by Evan Swearingen – Staff Reporter
For the first time, Kentlake’s annual Martin Luther King Jr. assembly was led by the Black Student Union on January 12. The assembly consisted of multiple readings of poems and speeches about current civil rights issues concerning race. Modernizing Martin Luther King Jr.’s message, the Black Lives Matter movement was the primary focus of the assembly this year, leaving many students of varying races with conflicting opinions and mixed emotions.
There was surprise from students about the subject matter of the assembly. From a non-African-American minority’s point of view, Paulo Tapasa said, “The focus point wasn’t necessarily on MLK Jr…the stance was moreso on the lives of blacks in America today and the Black Lives matter movement, which threw me off guard”. Tapasa along with many other students were expecting more of a traditional Martin Luther King Jr. Assembly. Specifically, about his history, what his message was, and what it means for students now.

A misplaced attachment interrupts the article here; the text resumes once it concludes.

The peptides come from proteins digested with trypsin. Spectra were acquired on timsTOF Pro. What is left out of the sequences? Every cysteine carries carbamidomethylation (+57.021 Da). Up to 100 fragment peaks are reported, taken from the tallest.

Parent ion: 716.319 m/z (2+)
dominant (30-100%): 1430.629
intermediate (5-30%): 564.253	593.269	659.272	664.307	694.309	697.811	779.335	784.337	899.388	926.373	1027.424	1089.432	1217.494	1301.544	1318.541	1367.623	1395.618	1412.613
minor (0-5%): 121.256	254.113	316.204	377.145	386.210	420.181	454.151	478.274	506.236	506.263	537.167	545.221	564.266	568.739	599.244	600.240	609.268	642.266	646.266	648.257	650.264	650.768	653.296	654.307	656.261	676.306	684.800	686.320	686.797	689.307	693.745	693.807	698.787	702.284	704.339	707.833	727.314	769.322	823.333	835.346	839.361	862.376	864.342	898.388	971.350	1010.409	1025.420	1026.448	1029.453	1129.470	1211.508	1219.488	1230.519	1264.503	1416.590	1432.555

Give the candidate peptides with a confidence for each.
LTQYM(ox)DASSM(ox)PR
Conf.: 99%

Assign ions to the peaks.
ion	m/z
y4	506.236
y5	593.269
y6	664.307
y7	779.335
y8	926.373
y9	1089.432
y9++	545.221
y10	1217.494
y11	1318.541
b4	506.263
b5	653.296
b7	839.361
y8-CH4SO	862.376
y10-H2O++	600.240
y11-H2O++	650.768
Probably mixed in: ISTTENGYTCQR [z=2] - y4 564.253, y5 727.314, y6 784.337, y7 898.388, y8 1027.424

It is undeniable that the assembly put some mixed feelings into the hearts of Kentlake’s students. As a part of Kentlake’s majority Caucasian population, David Ellithorpe said, “I definitely felt uncomfortable”, a statement to which many of Kentlake’s Caucasian students would agree to. On the other hand, African-American student Calvin Sloan said, “I think the way the Black Student Union presented [Black Lives Matter] was really well done”. It seems that there was a general explanation for the African-American students’ situation that was communicated through the assembly. As an outsider looking in, Tapasa said, “It makes a very confusing position in this country. With all the seeming uprise of conflict between blacks and whites, it makes where the rest of us stand hard to say”.
However, regardless of any separation between the different races of Kentlake, all students seem to agree that Kentlake is a safe school to learn in. Sloan said, “In the end, all of the teachers want students to succeed, and they work with every student, and in the end, the goal is to get us all to
graduate so we can become important members of society.” All in all, the overall goal is that no student is left behind.”